During a bustling summer tourist season, the Alaska Wildlife Conservation Center in Portage draws thousands of visitors eager to catch more than a glimpse of their favorite 49th state critter. Across the grassy, brushy land near the Placer River at the end of Turnagain Arm, AWCC is the kind of place most guests to Alaska expect to see when making the trek north. It’s not a zoo, not a wildlife park, and definitely worth more than a drive-through. And it’s not just for summertime travelers.
The Alaska Wildlife Conservation Center is a not-for-profit organization that strives to provide sustainable shelter and care for animals not able to live in the wild, which means, of course, the facility remains open all year. Moose, bears, musk oxen, caribou, and other northern critters make their home at AWCC, under the extremely thoughtful care of a dedicated staff. It’s a favorite destination for us when family or friends come to town, and a worthwhile recommendation for newcomers to Alaska. Located just an hour south of Anchorage, the Alaska Wildlife Conservation Center is going to be a busy place this winter, and anyone with a spare half-day should indeed make the trek along the Seward Highway to visit.
It’s quiet. Winter brings a hush to the Portage Valley, a nice change from the busy, bustling, and often noisy season of summer travel. While many Alaska Wildlife Conservation Center programs are not carried over to winter, there are definitely enough opportunities to find a staff member feeding the bison, or moose, or Snickers, the porcupine. Even the animals seem quieter in the winter; save for explosive puffs of frosty air coming from their noses on a crisp, clear, winter afternoon. Take a moment to gaze up at the Chugach mountains while walking the pathways; you won’t be disappointed in the quiet yet sharp beauty of the peaks beyond the center.
It’s informative. Did you know the Alaska Wildlife Conservation Center has a herd of Wood bison ready to release back into the wild in 2015? Once thought extinct, this now thriving herd is due to be released after years of careful breeding, observation, and assistance from many government agencies. Do walk the back area of the center and read the interpretive signs, and learn more abou these tenacious, enormous, and awe-inspiring animals. It was National Bison Day yesterday, and it also happened to be the first snowstorm of the season, making our trip a delightful whirl of snowflakes and furry, contented creatures near the fenceline.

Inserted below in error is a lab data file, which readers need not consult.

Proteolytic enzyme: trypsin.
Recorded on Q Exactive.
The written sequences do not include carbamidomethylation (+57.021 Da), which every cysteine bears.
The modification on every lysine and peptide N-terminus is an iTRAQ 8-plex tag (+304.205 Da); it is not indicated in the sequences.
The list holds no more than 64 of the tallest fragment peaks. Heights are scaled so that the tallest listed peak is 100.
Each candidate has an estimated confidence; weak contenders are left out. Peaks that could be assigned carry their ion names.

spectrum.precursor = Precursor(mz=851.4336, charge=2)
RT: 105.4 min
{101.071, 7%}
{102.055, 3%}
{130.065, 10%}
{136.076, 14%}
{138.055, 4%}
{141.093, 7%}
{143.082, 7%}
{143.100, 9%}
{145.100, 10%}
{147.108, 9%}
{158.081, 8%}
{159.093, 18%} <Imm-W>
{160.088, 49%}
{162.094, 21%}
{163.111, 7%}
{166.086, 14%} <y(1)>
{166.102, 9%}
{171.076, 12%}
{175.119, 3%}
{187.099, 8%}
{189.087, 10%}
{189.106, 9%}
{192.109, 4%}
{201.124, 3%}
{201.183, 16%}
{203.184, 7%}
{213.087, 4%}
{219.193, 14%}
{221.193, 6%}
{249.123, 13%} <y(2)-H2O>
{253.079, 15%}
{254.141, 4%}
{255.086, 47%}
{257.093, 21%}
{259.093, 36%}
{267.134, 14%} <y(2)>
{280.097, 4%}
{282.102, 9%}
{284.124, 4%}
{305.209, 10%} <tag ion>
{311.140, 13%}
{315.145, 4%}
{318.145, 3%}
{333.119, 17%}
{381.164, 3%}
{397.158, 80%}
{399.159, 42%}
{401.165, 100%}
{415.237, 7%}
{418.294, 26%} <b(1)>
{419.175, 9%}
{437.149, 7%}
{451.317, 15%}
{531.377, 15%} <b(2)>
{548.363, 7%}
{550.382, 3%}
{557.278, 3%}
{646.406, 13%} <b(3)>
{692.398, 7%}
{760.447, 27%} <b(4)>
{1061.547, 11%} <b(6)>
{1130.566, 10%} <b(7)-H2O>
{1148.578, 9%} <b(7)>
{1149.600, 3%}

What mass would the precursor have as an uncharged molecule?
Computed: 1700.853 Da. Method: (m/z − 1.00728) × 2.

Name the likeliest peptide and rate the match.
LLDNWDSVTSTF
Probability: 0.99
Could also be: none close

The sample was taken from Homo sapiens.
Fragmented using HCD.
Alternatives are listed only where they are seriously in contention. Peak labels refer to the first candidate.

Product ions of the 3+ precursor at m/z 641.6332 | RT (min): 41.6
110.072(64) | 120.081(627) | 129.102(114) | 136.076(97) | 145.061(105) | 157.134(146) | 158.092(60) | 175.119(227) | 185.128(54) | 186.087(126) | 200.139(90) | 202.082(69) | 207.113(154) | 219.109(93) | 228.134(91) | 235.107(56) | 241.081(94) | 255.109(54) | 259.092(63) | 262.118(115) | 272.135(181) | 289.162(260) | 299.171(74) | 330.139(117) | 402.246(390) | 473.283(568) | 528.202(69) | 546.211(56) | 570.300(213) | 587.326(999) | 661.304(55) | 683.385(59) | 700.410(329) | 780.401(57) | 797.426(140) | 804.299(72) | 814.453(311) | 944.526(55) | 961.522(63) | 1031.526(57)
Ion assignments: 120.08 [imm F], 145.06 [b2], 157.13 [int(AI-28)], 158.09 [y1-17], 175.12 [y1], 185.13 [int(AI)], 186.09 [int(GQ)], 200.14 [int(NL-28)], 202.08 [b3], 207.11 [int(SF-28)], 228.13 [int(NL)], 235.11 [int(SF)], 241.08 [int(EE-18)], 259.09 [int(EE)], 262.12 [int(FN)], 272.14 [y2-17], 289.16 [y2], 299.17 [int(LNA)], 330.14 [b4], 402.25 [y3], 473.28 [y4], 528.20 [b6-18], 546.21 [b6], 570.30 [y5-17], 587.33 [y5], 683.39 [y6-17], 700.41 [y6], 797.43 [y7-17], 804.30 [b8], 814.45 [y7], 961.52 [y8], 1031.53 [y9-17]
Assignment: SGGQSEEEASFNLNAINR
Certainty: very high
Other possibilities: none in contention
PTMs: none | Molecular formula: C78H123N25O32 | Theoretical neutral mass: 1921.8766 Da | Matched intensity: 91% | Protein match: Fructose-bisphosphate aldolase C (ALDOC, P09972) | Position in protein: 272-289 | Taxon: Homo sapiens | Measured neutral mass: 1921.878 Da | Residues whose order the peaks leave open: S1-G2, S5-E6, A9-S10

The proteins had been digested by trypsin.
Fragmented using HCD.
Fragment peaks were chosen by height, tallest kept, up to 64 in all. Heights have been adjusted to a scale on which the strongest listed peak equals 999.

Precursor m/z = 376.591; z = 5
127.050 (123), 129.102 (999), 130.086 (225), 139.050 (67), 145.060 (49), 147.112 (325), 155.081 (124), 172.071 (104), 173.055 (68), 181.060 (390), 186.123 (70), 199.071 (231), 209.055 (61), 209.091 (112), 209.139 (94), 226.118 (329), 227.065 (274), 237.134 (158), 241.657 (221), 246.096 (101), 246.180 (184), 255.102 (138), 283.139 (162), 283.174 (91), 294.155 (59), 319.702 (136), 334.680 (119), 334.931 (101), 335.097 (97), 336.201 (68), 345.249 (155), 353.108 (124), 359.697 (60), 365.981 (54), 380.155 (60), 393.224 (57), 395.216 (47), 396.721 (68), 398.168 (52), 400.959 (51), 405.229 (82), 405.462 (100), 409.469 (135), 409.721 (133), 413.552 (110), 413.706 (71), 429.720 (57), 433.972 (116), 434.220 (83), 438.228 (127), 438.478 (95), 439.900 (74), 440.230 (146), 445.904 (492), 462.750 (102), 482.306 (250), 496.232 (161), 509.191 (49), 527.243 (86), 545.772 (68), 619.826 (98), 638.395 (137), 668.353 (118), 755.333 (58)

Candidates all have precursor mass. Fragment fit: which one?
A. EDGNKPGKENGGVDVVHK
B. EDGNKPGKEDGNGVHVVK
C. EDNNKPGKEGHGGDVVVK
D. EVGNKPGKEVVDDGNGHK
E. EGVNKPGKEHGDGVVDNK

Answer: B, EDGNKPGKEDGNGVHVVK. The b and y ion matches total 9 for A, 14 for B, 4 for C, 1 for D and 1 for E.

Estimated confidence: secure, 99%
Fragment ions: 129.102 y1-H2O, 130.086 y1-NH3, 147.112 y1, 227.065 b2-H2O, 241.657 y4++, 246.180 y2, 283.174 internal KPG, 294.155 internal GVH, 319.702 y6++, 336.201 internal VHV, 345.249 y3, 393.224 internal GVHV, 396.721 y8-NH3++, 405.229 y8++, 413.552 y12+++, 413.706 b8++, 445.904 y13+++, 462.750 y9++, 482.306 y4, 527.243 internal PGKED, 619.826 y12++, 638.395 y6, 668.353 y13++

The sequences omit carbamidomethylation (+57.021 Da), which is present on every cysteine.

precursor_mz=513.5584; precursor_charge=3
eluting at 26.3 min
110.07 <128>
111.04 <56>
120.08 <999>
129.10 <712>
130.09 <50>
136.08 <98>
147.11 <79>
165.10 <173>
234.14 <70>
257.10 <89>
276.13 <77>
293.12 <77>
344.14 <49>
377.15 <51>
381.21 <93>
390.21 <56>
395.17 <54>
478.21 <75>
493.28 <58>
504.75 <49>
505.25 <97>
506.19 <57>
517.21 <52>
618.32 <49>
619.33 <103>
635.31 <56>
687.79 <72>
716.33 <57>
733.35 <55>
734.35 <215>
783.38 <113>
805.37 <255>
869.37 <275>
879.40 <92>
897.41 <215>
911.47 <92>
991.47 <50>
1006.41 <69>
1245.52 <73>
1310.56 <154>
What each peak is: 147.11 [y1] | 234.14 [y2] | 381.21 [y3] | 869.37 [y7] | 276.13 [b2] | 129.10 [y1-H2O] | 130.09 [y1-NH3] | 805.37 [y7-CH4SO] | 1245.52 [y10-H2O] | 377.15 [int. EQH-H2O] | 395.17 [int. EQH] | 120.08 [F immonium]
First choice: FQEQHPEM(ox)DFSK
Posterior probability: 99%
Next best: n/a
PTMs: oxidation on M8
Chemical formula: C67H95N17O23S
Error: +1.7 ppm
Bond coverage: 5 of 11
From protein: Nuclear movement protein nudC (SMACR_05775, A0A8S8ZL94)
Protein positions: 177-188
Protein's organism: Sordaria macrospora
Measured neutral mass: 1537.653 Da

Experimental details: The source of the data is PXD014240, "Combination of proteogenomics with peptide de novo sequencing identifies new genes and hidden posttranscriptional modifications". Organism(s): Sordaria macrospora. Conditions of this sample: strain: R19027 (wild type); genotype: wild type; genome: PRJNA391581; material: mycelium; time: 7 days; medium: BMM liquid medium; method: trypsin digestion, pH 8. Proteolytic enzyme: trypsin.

FYI – the brown and black bears were still awake and wandering their respective hillsides, and are expected to remain up for at least a few more weeks. This is an excellent time to visit as the bears take in their last few thousand calories of food before burrowing into their dens. It’s fun to watch the bears nosh on donated Haloween pumpkins and leftover salmon and other snacks contributed by the community.
It’s outdoors. As a proponent of outdoor family activity, even in the winter, the Alaska Wildlife Conservation Center meets our criteria for multi-age fun. Babies and small children can be pushed in a jog stroller, carried in a backpack, or pulled in a sled along the plowed roadway. Preschoolers to older school-agers can frolic along fence lines and skid around the center without too much trouble, but do be aware of curious animals and their equally-curious human counterparts. My favorite part, however, is the free rental of kid-friendly kicksleds, an activity started last year. Whereas older children can become chilly and/or a bit bored with all this walking, the kicksled program allows for some speedy gliding along the smooth tracks of the narrow road. With little traffic, youngsters can scoot up and back and away again as parents relish time to read signs, take photos, and absorb the atmosphere without too much interruption, save for the “Watch me!” coming from up the road.
Plan to spend at least a few hours walking or gliding the Alaska Wildlife Center property. Open 10 a.m.-5 p.m. daily through January 3, 2015 (and then open only on weekends through February), the best time to visit is midday during the winter months. The sun is as up as it’s going to be, and animals are generally moving about in anticipation of perhaps a little treat coming their way from staff. Admission is $12.50/adults, $9/military, $9/age 4-12, and free for kids under 4. AWCC does also have a number of free admission days throughout the year, the next happening the day after Thanksgiving. Watch the Alaska Wildlife Conservation Center website for details.
Kicksleds are offered first-come-first-serve, and it’s an honor system check-out process. Generally AK Kid lasts about an hour before tiring, and that’s a good time to go into the gift shop for a hot chocolate, anyway.
Dress warmly against a breeze coming from Turnagain Arm, and add hand/foot warmers, hats with ear flaps, face masks, and extra layers as necessary. Bring a picnic lunch or heavy snacks to keep kids’ energy levels up; the gift shop sells some snacks and hot drinks.
Winter is the time to get more than one bargained for at the Alaska Wildlife Conservation Center. This is our life, and it’s a wonderful way to show kids how furred friends make it through a frigid 49th state winter.